The New Jersey Supreme Court continued in relevant part: Defendant Michael Olenowski was convicted of drug-impaired driving based in part on DRE evidence. His convictions were upheld on appeal, and the Court granted certification to determine whether DRE testimony is admissible under the “general acceptance” admissibility standard established in Frye v. United States, 293 F. 1013 (D.C. Cir. 1923). 236 N.J. 622 (2019). Finding that the record was not sufficient to make that determination, the Court asked a Special Master to conduct a hearing. 247 N.J. 242, 244 (2019). The Special Master concluded that DRE evidence should be admissible under Frye. In subsequent briefing to the Court, several attorneys focused upon error rates associated with DRE evidence. Because error rates are expressly considered under Daubert, but not Frye, the Court asked for supplemental briefing on “whether this Court should depart from Frye and adopt the principles of Daubert in criminal cases.” Both parties and nearly all the amici advocated that the Court adopt the Daubert standard, like its previous adoption of Daubert-based principles for civil cases in In re Accutane Litigation, 234 N.J. 340 (2018).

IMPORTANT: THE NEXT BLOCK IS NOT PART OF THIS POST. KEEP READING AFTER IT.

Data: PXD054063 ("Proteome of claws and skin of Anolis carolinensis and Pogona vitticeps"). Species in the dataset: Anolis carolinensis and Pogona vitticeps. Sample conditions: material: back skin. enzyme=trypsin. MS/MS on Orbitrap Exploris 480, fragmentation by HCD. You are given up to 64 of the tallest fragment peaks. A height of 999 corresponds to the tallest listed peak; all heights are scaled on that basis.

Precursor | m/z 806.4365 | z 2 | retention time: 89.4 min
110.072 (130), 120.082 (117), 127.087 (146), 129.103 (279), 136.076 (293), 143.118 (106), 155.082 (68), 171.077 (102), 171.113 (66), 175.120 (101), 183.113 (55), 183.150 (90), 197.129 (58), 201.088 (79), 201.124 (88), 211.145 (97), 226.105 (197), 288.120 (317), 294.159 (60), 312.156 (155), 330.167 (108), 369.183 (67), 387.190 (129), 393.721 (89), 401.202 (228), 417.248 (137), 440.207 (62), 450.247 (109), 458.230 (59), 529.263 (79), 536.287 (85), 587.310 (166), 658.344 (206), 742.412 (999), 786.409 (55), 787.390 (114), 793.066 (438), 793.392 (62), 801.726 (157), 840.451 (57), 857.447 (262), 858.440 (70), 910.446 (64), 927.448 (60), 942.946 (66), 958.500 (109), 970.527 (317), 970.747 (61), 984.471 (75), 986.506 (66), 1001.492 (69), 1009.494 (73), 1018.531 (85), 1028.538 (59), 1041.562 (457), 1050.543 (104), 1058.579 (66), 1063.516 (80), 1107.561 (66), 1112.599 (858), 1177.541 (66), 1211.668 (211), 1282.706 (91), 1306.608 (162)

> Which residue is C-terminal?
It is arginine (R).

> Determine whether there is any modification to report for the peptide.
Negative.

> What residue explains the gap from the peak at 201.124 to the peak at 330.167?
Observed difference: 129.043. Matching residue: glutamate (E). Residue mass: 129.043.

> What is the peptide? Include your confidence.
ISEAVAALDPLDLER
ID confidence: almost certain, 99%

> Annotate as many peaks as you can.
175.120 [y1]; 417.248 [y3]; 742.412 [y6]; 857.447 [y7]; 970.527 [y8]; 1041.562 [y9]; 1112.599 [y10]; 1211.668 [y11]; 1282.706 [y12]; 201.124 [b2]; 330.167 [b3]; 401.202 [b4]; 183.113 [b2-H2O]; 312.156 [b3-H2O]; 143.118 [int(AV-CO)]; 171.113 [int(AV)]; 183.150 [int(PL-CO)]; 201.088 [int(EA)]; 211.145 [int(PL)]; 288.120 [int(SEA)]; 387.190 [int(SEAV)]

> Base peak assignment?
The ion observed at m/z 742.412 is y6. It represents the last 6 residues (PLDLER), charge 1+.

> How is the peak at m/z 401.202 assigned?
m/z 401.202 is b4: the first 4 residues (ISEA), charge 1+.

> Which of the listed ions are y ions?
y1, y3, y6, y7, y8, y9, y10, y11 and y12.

In Olenowski I, the Court adopted a “Daubert-type standard” for determining the reliability of expert evidence in criminal and quasi-criminal cases and remanded this matter to the Special Master to apply that standard. 253 N.J. at 153, 155. The Special Master concluded that the twelve-step DRE protocol satisfies the reliability standard of N.J.R.E. 702 when analyzed under the methodology-based Daubert Accutane standard. The Court now considers that conclusion. Daubert-based expert reliability determinations in criminal appeals will be reviewed de novo, while other expert admissibility issues are reviewed under an abuse of discretion standard.
The aforementioned “12-step DRE protocol” implies that there is a sophisticated and trustworthy methodology underlying a DRE’s assessment. The reality is that step (10), the interrogation of the defendant provides the basis for the DRE opinion in most cases. They get the defendant to admit to consuming a certain substance and then reach a hindsight conclusion consistent with the defendant’s admission.